Hoverboards are still a thing, apparently, and they're still terrible. Researchers at IOActive have found that security oversights in the Ninebot by Segway miniPRO hoverboard could allow an attacker to remotely track hoverboard riders, circumvent safety locks, remotely execute code, and even take over the machine.
Thomas Kilbride, embedded devices security consultant at IOActive, tested his Ninebot over eight months and found that exploiting even a single vulnerability could yield full control of the hoverboard. He details his findings in a vulnerability report. The bugs primarily relate to an unsecured Bluetooth connection and the hoverboard's companion app. Since the disclosure, Ninebot has patched the bugs with an app update.
Users have to set a PIN to pair with their hoverboard, although Kilbride found that the PIN never actually changes from the default of "000000." Because of this, he could pair over Bluetooth and track communication between the hoverboard and its app. He could also apply his own firmware update to the device, so an attacker could do the same with modified and potentially malicious firmware. But perhaps most worrisome of Kilbride’s findings is that the companion app tracks riders’ locations through their phones’ GPS, along with other riders in the area, making their locations easily accessible to someone who knows what they’re doing.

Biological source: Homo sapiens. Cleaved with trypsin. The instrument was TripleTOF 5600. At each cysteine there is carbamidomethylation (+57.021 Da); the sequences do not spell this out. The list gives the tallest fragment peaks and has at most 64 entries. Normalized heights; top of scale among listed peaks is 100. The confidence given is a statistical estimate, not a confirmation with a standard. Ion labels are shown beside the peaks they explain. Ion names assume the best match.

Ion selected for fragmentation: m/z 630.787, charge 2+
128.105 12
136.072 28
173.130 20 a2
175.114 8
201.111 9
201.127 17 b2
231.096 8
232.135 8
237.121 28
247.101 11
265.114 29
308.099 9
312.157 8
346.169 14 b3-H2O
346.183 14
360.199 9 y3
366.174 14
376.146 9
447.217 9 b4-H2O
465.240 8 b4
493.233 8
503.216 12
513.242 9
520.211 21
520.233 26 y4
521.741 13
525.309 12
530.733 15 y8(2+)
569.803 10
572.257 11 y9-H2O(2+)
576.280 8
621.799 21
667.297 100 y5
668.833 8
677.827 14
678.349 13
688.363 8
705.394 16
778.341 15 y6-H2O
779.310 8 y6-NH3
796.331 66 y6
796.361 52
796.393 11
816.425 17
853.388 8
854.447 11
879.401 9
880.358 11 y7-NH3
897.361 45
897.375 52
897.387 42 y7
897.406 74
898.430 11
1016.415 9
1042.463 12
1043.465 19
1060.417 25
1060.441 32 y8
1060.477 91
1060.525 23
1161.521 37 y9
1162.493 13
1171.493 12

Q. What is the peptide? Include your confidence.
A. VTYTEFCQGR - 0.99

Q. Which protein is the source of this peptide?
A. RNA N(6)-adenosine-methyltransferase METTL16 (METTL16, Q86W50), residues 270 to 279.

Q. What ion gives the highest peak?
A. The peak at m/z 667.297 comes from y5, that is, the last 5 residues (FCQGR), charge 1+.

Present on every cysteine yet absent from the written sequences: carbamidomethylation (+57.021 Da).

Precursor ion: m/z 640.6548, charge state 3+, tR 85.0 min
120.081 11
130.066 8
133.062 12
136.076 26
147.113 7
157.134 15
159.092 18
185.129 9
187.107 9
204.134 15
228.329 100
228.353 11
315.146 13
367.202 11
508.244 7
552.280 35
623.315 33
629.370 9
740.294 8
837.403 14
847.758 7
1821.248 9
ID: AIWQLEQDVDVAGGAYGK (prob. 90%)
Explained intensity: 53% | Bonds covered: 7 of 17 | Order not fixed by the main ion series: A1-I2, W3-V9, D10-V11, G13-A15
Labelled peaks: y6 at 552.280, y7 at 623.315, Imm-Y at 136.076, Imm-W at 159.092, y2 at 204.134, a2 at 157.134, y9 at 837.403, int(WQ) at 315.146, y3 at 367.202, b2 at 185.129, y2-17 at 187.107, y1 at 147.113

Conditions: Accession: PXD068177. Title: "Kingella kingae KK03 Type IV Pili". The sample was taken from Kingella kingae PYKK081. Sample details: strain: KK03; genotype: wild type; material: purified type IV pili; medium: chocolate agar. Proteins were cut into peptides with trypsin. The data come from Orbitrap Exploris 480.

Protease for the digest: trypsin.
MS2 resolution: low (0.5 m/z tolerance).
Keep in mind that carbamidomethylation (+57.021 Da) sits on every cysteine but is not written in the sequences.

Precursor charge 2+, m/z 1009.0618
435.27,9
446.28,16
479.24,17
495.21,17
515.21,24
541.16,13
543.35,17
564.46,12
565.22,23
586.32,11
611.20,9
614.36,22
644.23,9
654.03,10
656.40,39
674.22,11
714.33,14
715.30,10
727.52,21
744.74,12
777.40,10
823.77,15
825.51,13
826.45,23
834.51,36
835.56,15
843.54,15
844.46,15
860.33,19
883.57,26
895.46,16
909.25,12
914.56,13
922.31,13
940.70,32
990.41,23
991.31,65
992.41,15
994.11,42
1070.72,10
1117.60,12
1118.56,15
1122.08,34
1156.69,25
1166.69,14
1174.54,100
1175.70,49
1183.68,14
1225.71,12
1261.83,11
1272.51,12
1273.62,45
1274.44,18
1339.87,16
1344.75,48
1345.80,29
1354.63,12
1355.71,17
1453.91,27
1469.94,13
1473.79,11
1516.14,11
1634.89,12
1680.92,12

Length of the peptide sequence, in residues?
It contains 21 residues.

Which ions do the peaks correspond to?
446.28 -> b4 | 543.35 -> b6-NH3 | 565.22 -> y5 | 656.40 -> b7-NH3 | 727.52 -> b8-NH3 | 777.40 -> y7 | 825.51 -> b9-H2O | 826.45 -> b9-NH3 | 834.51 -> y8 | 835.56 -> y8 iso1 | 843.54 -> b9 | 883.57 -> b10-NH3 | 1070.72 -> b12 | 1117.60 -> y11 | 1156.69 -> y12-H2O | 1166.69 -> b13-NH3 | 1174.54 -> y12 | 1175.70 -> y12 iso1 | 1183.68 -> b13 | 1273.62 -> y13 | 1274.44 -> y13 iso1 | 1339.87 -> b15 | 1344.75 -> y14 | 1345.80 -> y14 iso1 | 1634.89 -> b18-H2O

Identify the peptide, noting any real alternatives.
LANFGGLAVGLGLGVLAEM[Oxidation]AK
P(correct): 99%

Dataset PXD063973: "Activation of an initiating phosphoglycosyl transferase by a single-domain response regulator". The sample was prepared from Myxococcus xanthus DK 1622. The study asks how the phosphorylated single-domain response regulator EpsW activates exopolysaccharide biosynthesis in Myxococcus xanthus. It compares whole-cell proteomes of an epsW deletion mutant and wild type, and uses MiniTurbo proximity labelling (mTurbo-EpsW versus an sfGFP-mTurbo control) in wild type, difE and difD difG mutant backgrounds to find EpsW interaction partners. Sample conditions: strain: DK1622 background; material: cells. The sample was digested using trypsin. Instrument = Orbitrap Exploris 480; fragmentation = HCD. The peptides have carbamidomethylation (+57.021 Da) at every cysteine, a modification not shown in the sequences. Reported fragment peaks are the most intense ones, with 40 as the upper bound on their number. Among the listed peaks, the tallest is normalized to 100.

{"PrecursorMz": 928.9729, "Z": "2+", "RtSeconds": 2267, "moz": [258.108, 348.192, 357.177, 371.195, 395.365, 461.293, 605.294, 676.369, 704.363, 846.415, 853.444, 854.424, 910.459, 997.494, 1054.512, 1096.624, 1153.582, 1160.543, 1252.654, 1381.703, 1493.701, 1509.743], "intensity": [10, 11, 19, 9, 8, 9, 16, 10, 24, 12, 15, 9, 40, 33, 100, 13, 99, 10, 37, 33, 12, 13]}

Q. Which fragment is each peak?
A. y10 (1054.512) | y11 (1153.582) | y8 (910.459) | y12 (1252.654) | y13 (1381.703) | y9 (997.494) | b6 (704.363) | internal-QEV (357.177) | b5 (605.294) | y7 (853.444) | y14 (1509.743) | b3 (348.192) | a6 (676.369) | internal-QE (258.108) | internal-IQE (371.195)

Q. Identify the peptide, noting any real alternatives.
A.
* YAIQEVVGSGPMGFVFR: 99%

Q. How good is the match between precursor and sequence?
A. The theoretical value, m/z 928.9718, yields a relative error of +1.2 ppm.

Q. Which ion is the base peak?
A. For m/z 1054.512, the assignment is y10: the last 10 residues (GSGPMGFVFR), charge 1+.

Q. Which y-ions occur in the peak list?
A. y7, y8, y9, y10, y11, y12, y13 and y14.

While your hoverboard definitely isn't harboring your most sensitive data, it still isn't reassuring to know that some random person could take control of your hoverboard. Although that really is the most 2016 situation that could happen. Now we just need someone to investigate Bluetooth fidget spinner connections.